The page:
Uncovering the Hidden Spoilers in Vanity Fair's 'Rise of Skywalker' Cover Art | Features | LIVING LIFE FEARLESS

Uncovering the Hidden Spoilers in Vanity Fair’s ‘Rise of Skywalker’ Cover Art

If you’ve been keeping up with the Star Wars rumor mills then you may have heard that there’s a clever hidden meaning behind the dual Kylo Ren and Rey Vanity Fair covers, presented by noteworthy photographer Annie Leibovitz and writer Lev Grossman, and originally hinted at by senior writer Joanna Robinson.

Uncovering the Hidden Spoilers in Vanity Fair's 'Rise of Skywalker' Cover Art | Features | LIVING LIFE FEARLESS
Annie Leibovitz

Released in the summer of 2019, and carrying on the tradition of Leibovitz visiting these eccentric sets in order to give eager fans a preview of the upcoming Star Wars film (she’s been shooting these covers since 1999), the covers sparked a multitude of theories from fans across the annals of the internet. For example, there are two specific clues regarding staging and costume speckled in plain sight that provide a decent amount of credibility to a popular theory about Rey’s familial lineage: That she’s the granddaughter of Obi-Wan Kenobi.

…the covers sparked a multitude of theories from fans across the annals of the internet.

Reminiscent of Obi-Wan and Anakin’s climactic battle in Episode III: Revenge of the Sith , the “rivaling” covers depict Rey having “the high ground” – a quote Obi-Wan uses in the aforementioned battle – possibly implying that she is the descendant of Obi-Wan (she would be too young to be his daughter). And so, history repeats itself. Rey, a Kenobi and Obi-Wan’s granddaughter, battles Kylo Ren, a Skywalker and Anakin’s grandson; the third and final round of their families’ notorious historical rivalry in The Rise of Skywalker.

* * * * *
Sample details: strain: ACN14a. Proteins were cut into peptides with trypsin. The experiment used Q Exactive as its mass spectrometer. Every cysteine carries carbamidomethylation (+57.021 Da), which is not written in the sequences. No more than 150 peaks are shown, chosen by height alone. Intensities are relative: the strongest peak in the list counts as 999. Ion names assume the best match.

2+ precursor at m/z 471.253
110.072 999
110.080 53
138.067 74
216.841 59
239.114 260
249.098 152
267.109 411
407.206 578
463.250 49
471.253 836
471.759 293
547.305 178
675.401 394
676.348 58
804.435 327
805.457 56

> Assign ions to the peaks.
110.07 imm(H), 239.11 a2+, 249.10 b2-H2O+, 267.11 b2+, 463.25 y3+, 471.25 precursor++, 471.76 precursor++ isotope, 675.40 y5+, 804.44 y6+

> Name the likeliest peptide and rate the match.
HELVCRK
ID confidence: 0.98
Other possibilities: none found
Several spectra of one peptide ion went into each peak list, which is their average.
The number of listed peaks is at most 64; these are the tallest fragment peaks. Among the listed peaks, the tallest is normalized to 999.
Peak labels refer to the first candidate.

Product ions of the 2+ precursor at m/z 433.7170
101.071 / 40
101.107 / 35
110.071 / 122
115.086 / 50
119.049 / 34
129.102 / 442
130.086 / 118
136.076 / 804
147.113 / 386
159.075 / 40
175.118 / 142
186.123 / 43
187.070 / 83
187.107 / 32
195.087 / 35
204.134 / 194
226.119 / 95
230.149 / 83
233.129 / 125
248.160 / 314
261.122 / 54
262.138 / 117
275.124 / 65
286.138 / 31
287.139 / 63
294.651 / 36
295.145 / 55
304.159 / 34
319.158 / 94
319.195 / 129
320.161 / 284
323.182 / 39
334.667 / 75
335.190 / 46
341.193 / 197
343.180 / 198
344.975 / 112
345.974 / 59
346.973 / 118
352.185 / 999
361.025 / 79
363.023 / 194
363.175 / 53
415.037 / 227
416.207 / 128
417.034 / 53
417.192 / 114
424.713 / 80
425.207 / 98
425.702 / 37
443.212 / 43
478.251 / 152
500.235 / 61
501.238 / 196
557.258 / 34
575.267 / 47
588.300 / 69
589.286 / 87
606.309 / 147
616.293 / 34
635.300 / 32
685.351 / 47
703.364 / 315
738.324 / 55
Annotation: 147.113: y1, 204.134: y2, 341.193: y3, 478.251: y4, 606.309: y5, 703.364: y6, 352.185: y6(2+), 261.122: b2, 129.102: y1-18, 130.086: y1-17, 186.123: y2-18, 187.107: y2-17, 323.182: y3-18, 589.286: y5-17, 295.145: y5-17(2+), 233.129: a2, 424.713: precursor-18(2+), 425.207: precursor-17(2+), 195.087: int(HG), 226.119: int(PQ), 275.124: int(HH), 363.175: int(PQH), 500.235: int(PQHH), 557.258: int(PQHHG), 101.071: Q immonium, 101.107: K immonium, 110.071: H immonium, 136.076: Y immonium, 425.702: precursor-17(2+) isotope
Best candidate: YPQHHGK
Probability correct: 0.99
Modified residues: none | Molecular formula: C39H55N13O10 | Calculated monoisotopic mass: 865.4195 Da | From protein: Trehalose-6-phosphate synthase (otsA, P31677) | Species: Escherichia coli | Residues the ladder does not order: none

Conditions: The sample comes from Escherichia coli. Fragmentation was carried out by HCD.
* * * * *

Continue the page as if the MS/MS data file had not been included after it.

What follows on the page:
This would explain both why Rey is initially drawn to Anakin’s lightsaber (she has since been granted official custody of the lightsaber in story canon by Lucasfilm), and also why we hear Obi-Wan’s voice in her Force Vision in Episode VII: The Force Awakens. “You will be tempted…but you cannot control it.” A line spoken by the character from Episode V: The Empire Strikes Back and rearranged for the scene, along with a new line spoken by Ewan McGregor’s Obi-Wan: “Rey, these are your first steps.” (It’s worth noting that Obi-Wan was in possession of the lightsaber the longest.)

Many fans would balk at this theory, simply because of the notion that Obi-Wan, a man of principle, would ever break the Jedi Code of celibacy. This is a bit like one naively assuming Catholic priests don’t get down (a theory Phoebe Waller-Bridge so effectively debunked through her research for Fleabeag), and two, predicated on the idea that sex is somehow wrong or synonymous with impurity. Obi-Wan wasn’t, in fact, celibate; he had a romantic relationship with Duchess Satine during the Clone Wars. The Clone Wars, a popular animated series, is one of the few creative works across all mediums that is still considered canon after the Disney-Lucasfilm buyout. That isn’t to say that Duchess Satine is Rey’s grandmother, but it proves that Obi-Wan was human like the rest of us. This also doesn’t completely rule out that Rey is somehow a Skywalker.